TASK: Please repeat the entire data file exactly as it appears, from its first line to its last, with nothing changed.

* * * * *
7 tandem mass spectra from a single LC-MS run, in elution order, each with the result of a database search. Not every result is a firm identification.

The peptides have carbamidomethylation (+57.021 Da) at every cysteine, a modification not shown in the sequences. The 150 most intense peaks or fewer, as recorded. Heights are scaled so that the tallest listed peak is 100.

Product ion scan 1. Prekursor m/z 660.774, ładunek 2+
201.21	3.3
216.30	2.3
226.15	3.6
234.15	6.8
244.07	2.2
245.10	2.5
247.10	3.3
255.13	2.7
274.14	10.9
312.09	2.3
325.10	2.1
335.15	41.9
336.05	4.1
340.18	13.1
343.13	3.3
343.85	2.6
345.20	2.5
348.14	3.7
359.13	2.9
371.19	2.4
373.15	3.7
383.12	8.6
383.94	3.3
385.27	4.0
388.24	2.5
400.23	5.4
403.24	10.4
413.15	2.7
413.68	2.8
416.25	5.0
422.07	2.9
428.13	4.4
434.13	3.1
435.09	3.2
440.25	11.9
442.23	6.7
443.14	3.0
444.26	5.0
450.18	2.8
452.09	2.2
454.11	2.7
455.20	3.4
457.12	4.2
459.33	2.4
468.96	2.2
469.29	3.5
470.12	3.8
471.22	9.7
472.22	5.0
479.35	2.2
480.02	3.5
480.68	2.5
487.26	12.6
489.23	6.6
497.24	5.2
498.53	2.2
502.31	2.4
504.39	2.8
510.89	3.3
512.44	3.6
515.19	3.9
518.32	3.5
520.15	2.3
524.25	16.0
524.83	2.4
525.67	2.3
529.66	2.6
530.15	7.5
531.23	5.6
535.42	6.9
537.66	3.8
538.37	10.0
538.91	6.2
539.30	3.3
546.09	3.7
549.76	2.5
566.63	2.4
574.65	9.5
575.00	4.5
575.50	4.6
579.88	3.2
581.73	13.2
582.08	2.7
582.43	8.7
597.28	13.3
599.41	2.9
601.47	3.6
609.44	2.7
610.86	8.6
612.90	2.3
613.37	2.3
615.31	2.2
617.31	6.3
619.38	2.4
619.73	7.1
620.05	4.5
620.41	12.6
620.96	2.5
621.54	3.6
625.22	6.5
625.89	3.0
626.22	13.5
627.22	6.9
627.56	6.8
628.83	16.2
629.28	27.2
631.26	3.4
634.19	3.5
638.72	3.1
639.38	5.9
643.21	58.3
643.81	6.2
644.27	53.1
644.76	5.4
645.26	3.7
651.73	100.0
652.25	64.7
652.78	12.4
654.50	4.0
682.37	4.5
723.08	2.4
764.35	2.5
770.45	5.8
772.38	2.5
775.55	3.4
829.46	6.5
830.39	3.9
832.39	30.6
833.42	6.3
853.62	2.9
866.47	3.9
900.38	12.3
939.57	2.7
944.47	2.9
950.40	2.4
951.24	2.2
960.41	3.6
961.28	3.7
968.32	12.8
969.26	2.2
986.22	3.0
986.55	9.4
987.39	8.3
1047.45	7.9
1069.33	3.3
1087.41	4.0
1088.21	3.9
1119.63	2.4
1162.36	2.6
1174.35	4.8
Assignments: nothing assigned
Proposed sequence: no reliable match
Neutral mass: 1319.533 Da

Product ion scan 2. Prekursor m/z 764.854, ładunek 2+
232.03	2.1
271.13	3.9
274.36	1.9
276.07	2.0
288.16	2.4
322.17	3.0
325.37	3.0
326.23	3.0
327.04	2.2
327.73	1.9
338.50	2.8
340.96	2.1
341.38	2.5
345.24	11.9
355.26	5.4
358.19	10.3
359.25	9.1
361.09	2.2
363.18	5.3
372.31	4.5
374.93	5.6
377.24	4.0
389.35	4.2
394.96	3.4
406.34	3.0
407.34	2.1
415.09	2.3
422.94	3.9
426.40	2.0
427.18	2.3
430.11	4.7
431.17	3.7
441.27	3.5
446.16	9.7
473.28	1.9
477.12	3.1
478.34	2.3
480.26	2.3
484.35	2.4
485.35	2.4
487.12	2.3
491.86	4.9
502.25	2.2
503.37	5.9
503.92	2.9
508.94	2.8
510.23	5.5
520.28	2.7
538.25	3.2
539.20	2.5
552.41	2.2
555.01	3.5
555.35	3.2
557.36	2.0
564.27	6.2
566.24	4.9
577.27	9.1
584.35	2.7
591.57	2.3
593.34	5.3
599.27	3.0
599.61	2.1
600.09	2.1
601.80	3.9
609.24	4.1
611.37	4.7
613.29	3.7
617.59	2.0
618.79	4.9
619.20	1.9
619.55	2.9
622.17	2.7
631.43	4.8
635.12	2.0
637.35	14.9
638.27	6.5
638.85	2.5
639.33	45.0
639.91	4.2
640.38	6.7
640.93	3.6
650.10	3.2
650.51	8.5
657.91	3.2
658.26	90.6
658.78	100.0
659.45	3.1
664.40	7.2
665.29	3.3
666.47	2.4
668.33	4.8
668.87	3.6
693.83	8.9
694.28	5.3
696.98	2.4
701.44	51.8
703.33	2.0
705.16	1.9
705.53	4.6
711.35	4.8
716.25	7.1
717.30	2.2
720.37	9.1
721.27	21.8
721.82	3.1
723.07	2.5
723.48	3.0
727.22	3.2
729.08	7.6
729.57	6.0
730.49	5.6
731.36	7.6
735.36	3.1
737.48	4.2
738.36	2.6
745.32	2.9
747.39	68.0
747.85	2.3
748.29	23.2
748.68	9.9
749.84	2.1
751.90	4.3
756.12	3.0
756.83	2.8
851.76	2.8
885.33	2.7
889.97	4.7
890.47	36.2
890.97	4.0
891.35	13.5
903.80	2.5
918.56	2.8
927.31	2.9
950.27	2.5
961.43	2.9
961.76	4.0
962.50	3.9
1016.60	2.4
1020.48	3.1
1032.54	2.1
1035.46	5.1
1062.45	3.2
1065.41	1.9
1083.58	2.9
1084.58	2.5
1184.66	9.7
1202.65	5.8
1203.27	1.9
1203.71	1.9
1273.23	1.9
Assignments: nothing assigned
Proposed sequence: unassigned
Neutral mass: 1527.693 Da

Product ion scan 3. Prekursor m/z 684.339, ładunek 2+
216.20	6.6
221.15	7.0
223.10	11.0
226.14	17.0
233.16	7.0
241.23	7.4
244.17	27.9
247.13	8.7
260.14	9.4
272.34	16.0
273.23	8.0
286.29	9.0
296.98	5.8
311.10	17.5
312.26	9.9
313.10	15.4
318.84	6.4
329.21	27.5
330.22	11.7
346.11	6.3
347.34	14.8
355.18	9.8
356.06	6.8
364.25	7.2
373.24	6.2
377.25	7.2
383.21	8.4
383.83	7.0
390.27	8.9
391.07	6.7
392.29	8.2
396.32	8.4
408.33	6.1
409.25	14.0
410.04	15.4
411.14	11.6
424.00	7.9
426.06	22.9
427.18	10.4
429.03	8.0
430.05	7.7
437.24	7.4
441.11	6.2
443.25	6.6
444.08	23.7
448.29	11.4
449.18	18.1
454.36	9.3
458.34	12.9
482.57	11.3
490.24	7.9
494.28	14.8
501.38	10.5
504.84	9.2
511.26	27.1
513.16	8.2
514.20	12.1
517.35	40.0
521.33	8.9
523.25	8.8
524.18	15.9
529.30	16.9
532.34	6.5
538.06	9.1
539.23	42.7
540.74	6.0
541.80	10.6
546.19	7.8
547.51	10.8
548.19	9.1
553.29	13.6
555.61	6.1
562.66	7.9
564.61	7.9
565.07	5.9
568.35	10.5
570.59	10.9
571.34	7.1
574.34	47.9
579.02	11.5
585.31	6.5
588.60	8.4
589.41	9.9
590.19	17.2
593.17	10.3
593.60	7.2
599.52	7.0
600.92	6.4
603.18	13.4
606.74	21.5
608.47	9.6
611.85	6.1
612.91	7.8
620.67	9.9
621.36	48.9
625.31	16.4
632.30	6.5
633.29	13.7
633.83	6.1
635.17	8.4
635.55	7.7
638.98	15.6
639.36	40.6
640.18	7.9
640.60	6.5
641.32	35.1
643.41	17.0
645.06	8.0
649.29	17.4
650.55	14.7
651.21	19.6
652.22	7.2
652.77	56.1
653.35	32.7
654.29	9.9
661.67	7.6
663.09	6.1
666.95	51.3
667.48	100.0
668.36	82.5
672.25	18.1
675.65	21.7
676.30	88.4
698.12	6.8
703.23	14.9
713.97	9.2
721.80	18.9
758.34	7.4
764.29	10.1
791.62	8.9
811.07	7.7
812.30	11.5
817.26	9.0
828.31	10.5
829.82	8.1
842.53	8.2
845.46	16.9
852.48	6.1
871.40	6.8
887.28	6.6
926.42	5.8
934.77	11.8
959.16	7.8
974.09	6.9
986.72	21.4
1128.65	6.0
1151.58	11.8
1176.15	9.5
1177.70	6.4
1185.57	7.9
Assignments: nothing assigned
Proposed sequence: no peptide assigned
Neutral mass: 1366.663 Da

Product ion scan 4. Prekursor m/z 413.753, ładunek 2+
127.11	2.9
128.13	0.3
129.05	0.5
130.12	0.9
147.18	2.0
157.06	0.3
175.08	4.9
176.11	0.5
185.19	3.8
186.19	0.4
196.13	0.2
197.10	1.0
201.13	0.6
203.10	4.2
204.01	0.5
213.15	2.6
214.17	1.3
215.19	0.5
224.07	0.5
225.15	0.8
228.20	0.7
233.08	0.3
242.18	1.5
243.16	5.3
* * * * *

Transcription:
7 tandem mass spectra from a single LC-MS run, in elution order, each with the result of a database search. Not every result is a firm identification.

The peptides have carbamidomethylation (+57.021 Da) at every cysteine, a modification not shown in the sequences. The 150 most intense peaks or fewer, as recorded. Heights are scaled so that the tallest listed peak is 100.

Product ion scan 1. Prekursor m/z 660.774, ładunek 2+
201.21	3.3
216.30	2.3
226.15	3.6
234.15	6.8
244.07	2.2
245.10	2.5
247.10	3.3
255.13	2.7
274.14	10.9
312.09	2.3
325.10	2.1
335.15	41.9
336.05	4.1
340.18	13.1
343.13	3.3
343.85	2.6
345.20	2.5
348.14	3.7
359.13	2.9
371.19	2.4
373.15	3.7
383.12	8.6
383.94	3.3
385.27	4.0
388.24	2.5
400.23	5.4
403.24	10.4
413.15	2.7
413.68	2.8
416.25	5.0
422.07	2.9
428.13	4.4
434.13	3.1
435.09	3.2
440.25	11.9
442.23	6.7
443.14	3.0
444.26	5.0
450.18	2.8
452.09	2.2
454.11	2.7
455.20	3.4
457.12	4.2
459.33	2.4
468.96	2.2
469.29	3.5
470.12	3.8
471.22	9.7
472.22	5.0
479.35	2.2
480.02	3.5
480.68	2.5
487.26	12.6
489.23	6.6
497.24	5.2
498.53	2.2
502.31	2.4
504.39	2.8
510.89	3.3
512.44	3.6
515.19	3.9
518.32	3.5
520.15	2.3
524.25	16.0
524.83	2.4
525.67	2.3
529.66	2.6
530.15	7.5
531.23	5.6
535.42	6.9
537.66	3.8
538.37	10.0
538.91	6.2
539.30	3.3
546.09	3.7
549.76	2.5
566.63	2.4
574.65	9.5
575.00	4.5
575.50	4.6
579.88	3.2
581.73	13.2
582.08	2.7
582.43	8.7
597.28	13.3
599.41	2.9
601.47	3.6
609.44	2.7
610.86	8.6
612.90	2.3
613.37	2.3
615.31	2.2
617.31	6.3
619.38	2.4
619.73	7.1
620.05	4.5
620.41	12.6
620.96	2.5
621.54	3.6
625.22	6.5
625.89	3.0
626.22	13.5
627.22	6.9
627.56	6.8
628.83	16.2
629.28	27.2
631.26	3.4
634.19	3.5
638.72	3.1
639.38	5.9
643.21	58.3
643.81	6.2
644.27	53.1
644.76	5.4
645.26	3.7
651.73	100.0
652.25	64.7
652.78	12.4
654.50	4.0
682.37	4.5
723.08	2.4
764.35	2.5
770.45	5.8
772.38	2.5
775.55	3.4
829.46	6.5
830.39	3.9
832.39	30.6
833.42	6.3
853.62	2.9
866.47	3.9
900.38	12.3
939.57	2.7
944.47	2.9
950.40	2.4
951.24	2.2
960.41	3.6
961.28	3.7
968.32	12.8
969.26	2.2
986.22	3.0
986.55	9.4
987.39	8.3
1047.45	7.9
1069.33	3.3
1087.41	4.0
1088.21	3.9
1119.63	2.4
1162.36	2.6
1174.35	4.8
Assignments: nothing assigned
Proposed sequence: no reliable match
Neutral mass: 1319.533 Da

Product ion scan 2. Prekursor m/z 764.854, ładunek 2+
232.03	2.1
271.13	3.9
274.36	1.9
276.07	2.0
288.16	2.4
322.17	3.0
325.37	3.0
326.23	3.0
327.04	2.2
327.73	1.9
338.50	2.8
340.96	2.1
341.38	2.5
345.24	11.9
355.26	5.4
358.19	10.3
359.25	9.1
361.09	2.2
363.18	5.3
372.31	4.5
374.93	5.6
377.24	4.0
389.35	4.2
394.96	3.4
406.34	3.0
407.34	2.1
415.09	2.3
422.94	3.9
426.40	2.0
427.18	2.3
430.11	4.7
431.17	3.7
441.27	3.5
446.16	9.7
473.28	1.9
477.12	3.1
478.34	2.3
480.26	2.3
484.35	2.4
485.35	2.4
487.12	2.3
491.86	4.9
502.25	2.2
503.37	5.9
503.92	2.9
508.94	2.8
510.23	5.5
520.28	2.7
538.25	3.2
539.20	2.5
552.41	2.2
555.01	3.5
555.35	3.2
557.36	2.0
564.27	6.2
566.24	4.9
577.27	9.1
584.35	2.7
591.57	2.3
593.34	5.3
599.27	3.0
599.61	2.1
600.09	2.1
601.80	3.9
609.24	4.1
611.37	4.7
613.29	3.7
617.59	2.0
618.79	4.9
619.20	1.9
619.55	2.9
622.17	2.7
631.43	4.8
635.12	2.0
637.35	14.9
638.27	6.5
638.85	2.5
639.33	45.0
639.91	4.2
640.38	6.7
640.93	3.6
650.10	3.2
650.51	8.5
657.91	3.2
658.26	90.6
658.78	100.0
659.45	3.1
664.40	7.2
665.29	3.3
666.47	2.4
668.33	4.8
668.87	3.6
693.83	8.9
694.28	5.3
696.98	2.4
701.44	51.8
703.33	2.0
705.16	1.9
705.53	4.6
711.35	4.8
716.25	7.1
717.30	2.2
720.37	9.1
721.27	21.8
721.82	3.1
723.07	2.5
723.48	3.0
727.22	3.2
729.08	7.6
729.57	6.0
730.49	5.6
731.36	7.6
735.36	3.1
737.48	4.2
738.36	2.6
745.32	2.9
747.39	68.0
747.85	2.3
748.29	23.2
748.68	9.9
749.84	2.1
751.90	4.3
756.12	3.0
756.83	2.8
851.76	2.8
885.33	2.7
889.97	4.7
890.47	36.2
890.97	4.0
891.35	13.5
903.80	2.5
918.56	2.8
927.31	2.9
950.27	2.5
961.43	2.9
961.76	4.0
962.50	3.9
1016.60	2.4
1020.48	3.1
1032.54	2.1
1035.46	5.1
1062.45	3.2
1065.41	1.9
1083.58	2.9
1084.58	2.5
1184.66	9.7
1202.65	5.8
1203.27	1.9
1203.71	1.9
1273.23	1.9
Assignments: nothing assigned
Proposed sequence: unassigned
Neutral mass: 1527.693 Da

Product ion scan 3. Prekursor m/z 684.339, ładunek 2+
216.20	6.6
221.15	7.0
223.10	11.0
226.14	17.0
233.16	7.0
241.23	7.4
244.17	27.9
247.13	8.7
260.14	9.4
272.34	16.0
273.23	8.0
286.29	9.0
296.98	5.8
311.10	17.5
312.26	9.9
313.10	15.4
318.84	6.4
329.21	27.5
330.22	11.7
346.11	6.3
347.34	14.8
355.18	9.8
356.06	6.8
364.25	7.2
373.24	6.2
377.25	7.2
383.21	8.4
383.83	7.0
390.27	8.9
391.07	6.7
392.29	8.2
396.32	8.4
408.33	6.1
409.25	14.0
410.04	15.4
411.14	11.6
424.00	7.9
426.06	22.9
427.18	10.4
429.03	8.0
430.05	7.7
437.24	7.4
441.11	6.2
443.25	6.6
444.08	23.7
448.29	11.4
449.18	18.1
454.36	9.3
458.34	12.9
482.57	11.3
490.24	7.9
494.28	14.8
501.38	10.5
504.84	9.2
511.26	27.1
513.16	8.2
514.20	12.1
517.35	40.0
521.33	8.9
523.25	8.8
524.18	15.9
529.30	16.9
532.34	6.5
538.06	9.1
539.23	42.7
540.74	6.0
541.80	10.6
546.19	7.8
547.51	10.8
548.19	9.1
553.29	13.6
555.61	6.1
562.66	7.9
564.61	7.9
565.07	5.9
568.35	10.5
570.59	10.9
571.34	7.1
574.34	47.9
579.02	11.5
585.31	6.5
588.60	8.4
589.41	9.9
590.19	17.2
593.17	10.3
593.60	7.2
599.52	7.0
600.92	6.4
603.18	13.4
606.74	21.5
608.47	9.6
611.85	6.1
612.91	7.8
620.67	9.9
621.36	48.9
625.31	16.4
632.30	6.5
633.29	13.7
633.83	6.1
635.17	8.4
635.55	7.7
638.98	15.6
639.36	40.6
640.18	7.9
640.60	6.5
641.32	35.1
643.41	17.0
645.06	8.0
649.29	17.4
650.55	14.7
651.21	19.6
652.22	7.2
652.77	56.1
653.35	32.7
654.29	9.9
661.67	7.6
663.09	6.1
666.95	51.3
667.48	100.0
668.36	82.5
672.25	18.1
675.65	21.7
676.30	88.4
698.12	6.8
703.23	14.9
713.97	9.2
721.80	18.9
758.34	7.4
764.29	10.1
791.62	8.9
811.07	7.7
812.30	11.5
817.26	9.0
828.31	10.5
829.82	8.1
842.53	8.2
845.46	16.9
852.48	6.1
871.40	6.8
887.28	6.6
926.42	5.8
934.77	11.8
959.16	7.8
974.09	6.9
986.72	21.4
1128.65	6.0
1151.58	11.8
1176.15	9.5
1177.70	6.4
1185.57	7.9
Assignments: nothing assigned
Proposed sequence: no peptide assigned
Neutral mass: 1366.663 Da

Product ion scan 4. Prekursor m/z 413.753, ładunek 2+
127.11	2.9
128.13	0.3
129.05	0.5
130.12	0.9
147.18	2.0
157.06	0.3
175.08	4.9
176.11	0.5
185.19	3.8
186.19	0.4
196.13	0.2
197.10	1.0
201.13	0.6
203.10	4.2
204.01	0.5
213.15	2.6
214.17	1.3
215.19	0.5
224.07	0.5
225.15	0.8
228.20	0.7
233.08	0.3
242.18	1.5
243.16	5.3